The much anticipated exclamation of breakfast sets in motion the scrabble and dash to engulf as much food as possible before the three T’s; teeth, toilet, and tugging on of boots.
8 o’clock chimes, equipment is divided and we’re off!
Yawning and stumbling, breakfast still desperately trying to digest itself, our path arrives at hurdle number one. The last vestiges of sleep are rapidly dispelled as various muscles are begged, cajoled and failing that; forced into motion.
Emerging from the shadowed incline, the peak reached, a pause to slurp; however without a slim slither of shade to be had, onwards we swiftly press, if only to escape the suns relentless gaze. The second hurdle rapidly approaching, though gentler in nature than the previous, a pause over her crest is had. Not from necessity but from the vain hope held in hearts of volunteers, eager to spot sharks or sight sting rays from afar.
The salty tang of the mangroves precedes the boardwalk that stretches their length. Leaving the tourist strewn paths behind us we venture forth into the sandy depths of the mangroves. Dodging crab holes, protruding roots and webs that stretch across our paths, whose only telltale signs are the vividly coloured, disproportionately large female palm spiders. Her husband lurks at the edges of her web for those keen of sight.
We stride the entrance of our trail, our sure steps halted by the first stream blocking our path. Commence the balancing act of the century, up over the tree roots crossing its breadth, swing under the fallen tree, two teetering steps on the edge, mud forming treacherous terrain for the soft soled amongst the group. Overflowing coco plum equally aiding and disabling, providing sturdy handholds and low hanging trip hazards.
A brief respite gained before the second larger and deeper stream is upon us. The increasing threat of wet feet looming, valiantly we press forward engaging in what can only be described as a child’s game of hopscotch. First foot to board, both feet to brick, two hops along the rocks, jump to branch, damp wood impersonating a sheet of ice’s slipperiness – sharp intake of breath, a pause to regain balance, a wobble here and a wobble there. One final leap of faith and we’re clear!
Resigned our feet follow the path in a steep skywards direction, with no sounds to accompany except the chorus of gasping lungs and the silent screams of dying fat cells emitted from our legs, after our leader we struggle on. Up and up we go.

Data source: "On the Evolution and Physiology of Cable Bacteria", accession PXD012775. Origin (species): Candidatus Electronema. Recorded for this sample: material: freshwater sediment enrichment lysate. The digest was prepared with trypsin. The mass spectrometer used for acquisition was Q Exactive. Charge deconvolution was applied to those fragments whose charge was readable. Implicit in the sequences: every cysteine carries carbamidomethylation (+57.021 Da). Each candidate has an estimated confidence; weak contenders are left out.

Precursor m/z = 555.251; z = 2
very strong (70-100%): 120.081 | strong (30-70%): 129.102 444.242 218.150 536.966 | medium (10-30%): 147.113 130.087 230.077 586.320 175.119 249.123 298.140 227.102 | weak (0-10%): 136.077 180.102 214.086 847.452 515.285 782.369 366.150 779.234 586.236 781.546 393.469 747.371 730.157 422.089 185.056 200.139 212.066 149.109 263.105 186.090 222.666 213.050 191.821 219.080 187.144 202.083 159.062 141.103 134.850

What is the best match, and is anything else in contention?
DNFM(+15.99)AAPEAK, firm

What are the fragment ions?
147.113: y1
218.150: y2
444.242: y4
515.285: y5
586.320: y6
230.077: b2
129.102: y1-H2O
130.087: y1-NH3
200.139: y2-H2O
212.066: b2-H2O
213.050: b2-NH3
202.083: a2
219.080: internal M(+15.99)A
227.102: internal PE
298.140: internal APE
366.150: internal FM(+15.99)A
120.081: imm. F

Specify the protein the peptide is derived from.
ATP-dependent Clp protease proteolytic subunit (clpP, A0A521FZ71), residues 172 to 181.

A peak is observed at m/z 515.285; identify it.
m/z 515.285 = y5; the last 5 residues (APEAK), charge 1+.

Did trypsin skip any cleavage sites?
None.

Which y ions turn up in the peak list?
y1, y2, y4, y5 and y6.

If we had breath to spare the view would have stolen it. Over the top and round the bend had the feeling of homecoming to it, however as our feet gladly turn downwards, we realise we were mistaken. The descent proving itself to be as challenging as the ascent!
Settling into the knee-jarring rhythm, the trail beguiling our hikers into a false sense of security as rocks, previously stable for years prior, decide they want to enlist on the Jamaican bobsled team and must also practice by rolling as fast as possible down the hill.
Knees-a-quiver the bottom is reached! Our journey with end in sight must first navigate the forest of ever bothersome coco plum. Tripping and stumbling on a ground that cannot be distinguished through the foliage. Branches, whose sole aim in life is to skewer an eye or ensnare unwitting volunteer’s backpacks, are a plenty. Hidden ever within their depths lie the feared hairy caterpillar ready to prey on unsuspecting victims.
Those who circumnavigated the perilous dangers previously encountered on the trail and survived with dry feet, further steams lurk hidden in the coco plum ready for the unwary amongst the group. A minimum distance of 4metres is required between each volunteer, or risk the whip of coco plum springing back to it prior position of inconvenience.
The ground levelling as the beach looms into sight. The collective sigh of relief reverberates through the group, short hop and a jump our feet land in deep sand.
The dry feeted issue the cry of success! Along the beach we advance, dodging the seas ever encroaching presence, arrival to a section our path is blocked by boulders aplenty, taking our chances and trying to judge the tide, we make a break for it.
In coming wave. No where to run.
Alas .. the shoes are wet once more.
- Cape Town
- Chiang Mai
- Community Development
- Fiji Islands
- Gap Year
- GVI Live
- In The Field
- Luang Prabang
- Mahe and Curieuse
- Marine Conservation
- Personal Development
- Phang Nga
- Responsible Travel
- Service Learning
- Siem Reap
- Study Abroad
- Under 18
- Wildlife Conservation
- Women's Empowerment